When I had to repair my Debian system, I tried to use schroot due the convenience of not having to mount bind several partitions. But, contrary to my expectations, schroot decided to override my passwd file and other configuration files (in /etc and my home directory) which I didn't like (and sometimes causes weird messages). Is there a way to prevent that behavior?

I used the type directory for schroot, since it seemed the one I needed. I checked the man page and only found a --preserve-environment option, but from its description I'm not sure if it preserves the chrooted system environment or just copies my user environment to the chroot session instead of a clean slate (which is the default).


Schroot does a number of things to make the chrooted system usable. This job is performed by scripts in /etc/schroot/setup.d/. These actions are configured by files in the profile directory of the schroot, which is indicated by the profile key in the schroot configuration and defaults to /etc/schroot/default/ (the schroot configuration can also specify other file locations, see the manual for details). Startup actions include:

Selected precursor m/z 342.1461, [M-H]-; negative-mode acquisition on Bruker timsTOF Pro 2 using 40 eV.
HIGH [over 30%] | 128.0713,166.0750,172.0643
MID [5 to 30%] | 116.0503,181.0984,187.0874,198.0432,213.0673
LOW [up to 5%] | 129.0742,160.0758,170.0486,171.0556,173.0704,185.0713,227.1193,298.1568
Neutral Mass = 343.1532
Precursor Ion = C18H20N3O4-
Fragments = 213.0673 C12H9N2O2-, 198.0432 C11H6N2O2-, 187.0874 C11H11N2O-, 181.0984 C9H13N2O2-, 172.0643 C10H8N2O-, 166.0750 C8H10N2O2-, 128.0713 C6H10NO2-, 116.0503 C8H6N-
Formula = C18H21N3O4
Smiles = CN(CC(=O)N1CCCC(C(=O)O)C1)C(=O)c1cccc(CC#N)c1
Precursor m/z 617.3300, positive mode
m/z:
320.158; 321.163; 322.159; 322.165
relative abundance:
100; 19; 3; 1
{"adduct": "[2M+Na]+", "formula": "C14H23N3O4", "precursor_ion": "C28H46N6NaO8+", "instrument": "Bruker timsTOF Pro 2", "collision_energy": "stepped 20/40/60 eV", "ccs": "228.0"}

• Mount some filesystems as indicated by the file fstab in the profile directory.
  • Copy files from the host system to the chroot. The list of files to copy is read from the file copyfiles from the profile directory.
  • Overwrite NSS databases in the chroot, read from the host. The list of databases to overwrite is read from the file nssdatabases from the profile directory. This is similar to copying files, but it doesn't just e.g. copy /etc/passwd into the chroot, it also retrieves entries from other sources such as NIS or LDAP.

By default, copyfiles contains /etc/resolv.conf, to ensure that programs in the chroot will have DNS access like those outside the chroot. The default chroot setup assumes that you want the same users inside and outside the chroot, so nssdatabases contains all the usual databases including passwd, and the default profile's fstab contains not only filesystems like /proc and /dev which are essential to the working of many programs, but also /home.